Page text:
Tuesday’s Headlines: MBA Students Taking the CFA on the Rise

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Those with ambitions for jobs as a security analyst, portfolio manager or investment consultant, pay attention: getting your CFA designation will significantly boost your salary. But competition is apparently getting steep, according to a Businessweek article. According to the CFA Institute, the proportion of finance students taking the CFA exam has climbed from 25 percent to 32 percent over the past two years, and half of those who sit for the exam are aged 25 or younger.

Meanwhile, schools are clamoring to align themselves with the CFA Institute, as the test requires 300 hours of study for each of its three levels. The organization, however, is not equipped to meet that demand and now offers a recognition program for schools that incorporate at least 70 percent of the CFA curriculum into its coursework.

Said one James Madison finance professor: “The employers consider it valuable, and if a student says I’m a candidate for level one of the CFA exam, it sends a signal. In this job market, you need to stand out.”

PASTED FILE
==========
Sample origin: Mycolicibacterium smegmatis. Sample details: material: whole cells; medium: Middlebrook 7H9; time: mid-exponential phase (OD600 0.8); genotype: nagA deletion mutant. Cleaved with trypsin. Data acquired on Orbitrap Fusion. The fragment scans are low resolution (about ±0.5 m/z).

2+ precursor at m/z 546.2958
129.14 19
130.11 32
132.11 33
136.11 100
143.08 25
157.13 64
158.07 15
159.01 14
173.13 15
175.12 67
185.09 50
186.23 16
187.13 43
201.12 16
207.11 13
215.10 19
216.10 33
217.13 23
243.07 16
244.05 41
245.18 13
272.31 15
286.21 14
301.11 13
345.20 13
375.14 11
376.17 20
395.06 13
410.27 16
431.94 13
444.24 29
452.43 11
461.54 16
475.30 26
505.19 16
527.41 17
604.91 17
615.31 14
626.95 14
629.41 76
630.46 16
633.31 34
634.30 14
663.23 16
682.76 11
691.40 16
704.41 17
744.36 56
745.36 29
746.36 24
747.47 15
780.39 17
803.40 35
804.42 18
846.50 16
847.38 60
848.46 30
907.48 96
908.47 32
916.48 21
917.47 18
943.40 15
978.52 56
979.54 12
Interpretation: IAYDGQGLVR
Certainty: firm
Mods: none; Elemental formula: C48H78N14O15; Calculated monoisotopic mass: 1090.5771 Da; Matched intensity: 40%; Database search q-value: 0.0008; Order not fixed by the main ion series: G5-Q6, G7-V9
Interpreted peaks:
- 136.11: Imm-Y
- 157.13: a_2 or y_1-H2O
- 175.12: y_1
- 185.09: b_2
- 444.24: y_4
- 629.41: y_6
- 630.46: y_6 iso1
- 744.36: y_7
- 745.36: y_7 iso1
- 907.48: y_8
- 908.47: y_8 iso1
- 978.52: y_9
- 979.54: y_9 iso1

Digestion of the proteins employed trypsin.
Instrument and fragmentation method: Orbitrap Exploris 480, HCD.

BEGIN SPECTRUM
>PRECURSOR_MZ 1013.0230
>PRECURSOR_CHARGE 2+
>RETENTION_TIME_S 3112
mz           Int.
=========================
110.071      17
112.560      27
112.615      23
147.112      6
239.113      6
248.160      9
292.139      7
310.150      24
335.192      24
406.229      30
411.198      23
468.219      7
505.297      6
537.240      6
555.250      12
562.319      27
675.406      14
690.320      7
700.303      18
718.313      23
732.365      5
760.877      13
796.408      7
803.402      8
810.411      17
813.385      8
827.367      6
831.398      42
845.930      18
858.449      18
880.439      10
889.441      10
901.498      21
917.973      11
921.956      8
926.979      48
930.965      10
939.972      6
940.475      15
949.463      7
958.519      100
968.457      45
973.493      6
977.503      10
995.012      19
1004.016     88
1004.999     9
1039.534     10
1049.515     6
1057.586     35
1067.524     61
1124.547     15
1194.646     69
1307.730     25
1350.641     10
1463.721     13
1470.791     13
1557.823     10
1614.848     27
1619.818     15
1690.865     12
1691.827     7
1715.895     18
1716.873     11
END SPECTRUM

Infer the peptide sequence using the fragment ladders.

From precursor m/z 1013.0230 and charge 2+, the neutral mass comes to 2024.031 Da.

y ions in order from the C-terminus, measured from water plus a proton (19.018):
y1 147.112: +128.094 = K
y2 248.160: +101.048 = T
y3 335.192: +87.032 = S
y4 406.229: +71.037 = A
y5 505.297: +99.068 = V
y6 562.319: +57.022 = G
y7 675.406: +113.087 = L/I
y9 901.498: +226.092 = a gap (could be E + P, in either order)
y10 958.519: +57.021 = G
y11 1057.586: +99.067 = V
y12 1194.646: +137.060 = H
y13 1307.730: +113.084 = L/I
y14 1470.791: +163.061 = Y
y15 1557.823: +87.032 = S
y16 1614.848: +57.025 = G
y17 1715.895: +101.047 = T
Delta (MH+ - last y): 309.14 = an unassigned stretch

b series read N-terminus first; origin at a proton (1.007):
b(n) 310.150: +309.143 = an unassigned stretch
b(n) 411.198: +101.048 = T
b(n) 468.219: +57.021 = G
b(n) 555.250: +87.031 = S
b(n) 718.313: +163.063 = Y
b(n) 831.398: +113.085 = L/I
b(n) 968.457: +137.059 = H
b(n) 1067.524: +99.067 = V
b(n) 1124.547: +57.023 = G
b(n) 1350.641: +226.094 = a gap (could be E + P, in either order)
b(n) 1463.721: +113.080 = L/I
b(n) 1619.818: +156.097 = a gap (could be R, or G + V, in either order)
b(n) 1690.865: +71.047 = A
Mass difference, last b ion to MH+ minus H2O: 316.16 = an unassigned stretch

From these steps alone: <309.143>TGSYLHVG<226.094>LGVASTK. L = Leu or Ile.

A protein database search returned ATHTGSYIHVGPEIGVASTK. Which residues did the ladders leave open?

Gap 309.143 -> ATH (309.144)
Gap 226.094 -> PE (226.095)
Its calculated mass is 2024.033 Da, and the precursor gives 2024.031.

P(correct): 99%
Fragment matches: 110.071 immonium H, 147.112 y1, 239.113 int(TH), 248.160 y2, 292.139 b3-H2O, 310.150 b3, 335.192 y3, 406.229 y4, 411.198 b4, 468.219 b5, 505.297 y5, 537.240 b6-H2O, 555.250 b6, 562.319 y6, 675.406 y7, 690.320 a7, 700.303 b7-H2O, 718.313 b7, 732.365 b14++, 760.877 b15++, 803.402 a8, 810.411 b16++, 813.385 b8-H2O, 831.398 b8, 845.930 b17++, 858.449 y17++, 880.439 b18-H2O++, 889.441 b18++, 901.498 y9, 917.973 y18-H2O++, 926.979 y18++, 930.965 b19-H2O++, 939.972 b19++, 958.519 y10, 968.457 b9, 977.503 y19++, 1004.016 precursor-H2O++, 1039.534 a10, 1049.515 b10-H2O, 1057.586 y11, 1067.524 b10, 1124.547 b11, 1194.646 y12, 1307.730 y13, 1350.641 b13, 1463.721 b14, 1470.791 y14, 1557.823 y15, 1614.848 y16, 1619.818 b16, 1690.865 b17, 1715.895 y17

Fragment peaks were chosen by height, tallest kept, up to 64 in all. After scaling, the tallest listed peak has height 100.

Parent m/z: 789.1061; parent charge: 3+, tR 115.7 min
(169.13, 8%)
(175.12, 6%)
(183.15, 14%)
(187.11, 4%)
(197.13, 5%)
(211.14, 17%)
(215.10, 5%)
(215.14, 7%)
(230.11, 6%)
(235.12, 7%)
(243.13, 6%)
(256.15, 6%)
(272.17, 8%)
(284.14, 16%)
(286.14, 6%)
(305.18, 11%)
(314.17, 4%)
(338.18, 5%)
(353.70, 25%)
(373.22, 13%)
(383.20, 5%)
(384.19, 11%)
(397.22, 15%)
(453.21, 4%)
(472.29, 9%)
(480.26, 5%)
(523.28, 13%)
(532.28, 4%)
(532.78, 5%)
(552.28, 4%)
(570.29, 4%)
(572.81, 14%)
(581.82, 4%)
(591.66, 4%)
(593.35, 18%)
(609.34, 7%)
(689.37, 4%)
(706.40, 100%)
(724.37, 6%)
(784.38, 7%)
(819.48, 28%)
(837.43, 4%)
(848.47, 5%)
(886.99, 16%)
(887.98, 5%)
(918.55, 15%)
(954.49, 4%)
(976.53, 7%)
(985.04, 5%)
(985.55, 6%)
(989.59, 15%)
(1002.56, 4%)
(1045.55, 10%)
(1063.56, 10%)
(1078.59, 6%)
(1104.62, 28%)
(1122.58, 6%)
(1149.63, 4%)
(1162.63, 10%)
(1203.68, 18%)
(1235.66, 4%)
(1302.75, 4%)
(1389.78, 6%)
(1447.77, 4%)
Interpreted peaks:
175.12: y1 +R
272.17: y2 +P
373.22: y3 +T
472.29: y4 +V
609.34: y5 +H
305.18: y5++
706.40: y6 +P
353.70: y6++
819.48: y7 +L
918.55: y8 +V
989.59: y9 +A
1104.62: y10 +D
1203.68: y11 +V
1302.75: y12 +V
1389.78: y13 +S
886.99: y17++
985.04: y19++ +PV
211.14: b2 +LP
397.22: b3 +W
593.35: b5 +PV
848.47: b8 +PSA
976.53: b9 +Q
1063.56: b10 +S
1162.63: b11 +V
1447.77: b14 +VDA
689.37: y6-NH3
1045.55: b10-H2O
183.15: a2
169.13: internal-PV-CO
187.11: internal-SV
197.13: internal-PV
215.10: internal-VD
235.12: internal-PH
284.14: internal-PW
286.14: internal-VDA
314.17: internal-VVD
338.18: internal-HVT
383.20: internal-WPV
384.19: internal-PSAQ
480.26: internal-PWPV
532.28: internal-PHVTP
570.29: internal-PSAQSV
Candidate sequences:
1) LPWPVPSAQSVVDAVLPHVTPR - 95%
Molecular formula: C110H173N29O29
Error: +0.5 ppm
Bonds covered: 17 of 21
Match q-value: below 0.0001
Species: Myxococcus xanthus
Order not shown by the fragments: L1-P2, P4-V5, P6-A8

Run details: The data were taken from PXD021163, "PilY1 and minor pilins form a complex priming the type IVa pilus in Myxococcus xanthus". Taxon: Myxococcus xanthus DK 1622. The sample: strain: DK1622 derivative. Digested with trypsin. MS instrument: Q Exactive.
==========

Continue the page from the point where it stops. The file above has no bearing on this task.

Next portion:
Other News:

Swiss bank Julius Baer is in talks to acquire the international wealth management business of Bank of America/Merrill Lynch. [Reuters]

KKR will buy the hedge fund money manager Prisma Capital Partners. [DealBook]

International hedge funds in Japan are getting new business in the wake of a pension fund scandal. [Bloomberg]

Private equity firm RRJ Capital is on its way to raising $5 billion for a fund focused on Asia. [WSJ]

China is expected to approve ETFs that give investors in China and Hong Kong access to stocks in each other's markets. [WSJ]

From UBS to Deutsche Bank to JPMorgan Chase to Citigroup, executives are hopping to rival banks at a rapid clip. [CNN Money]

Charles Hopper, a hedge-fund advisory executive at Lehman, hanged himself in his Connecticut home last month. [New York Post]

In the face of investigations into small banks, four bank executives have committed suicide in South Korea. [Bloomberg]

Private equity has a reputation problem in Australia. [WSJ]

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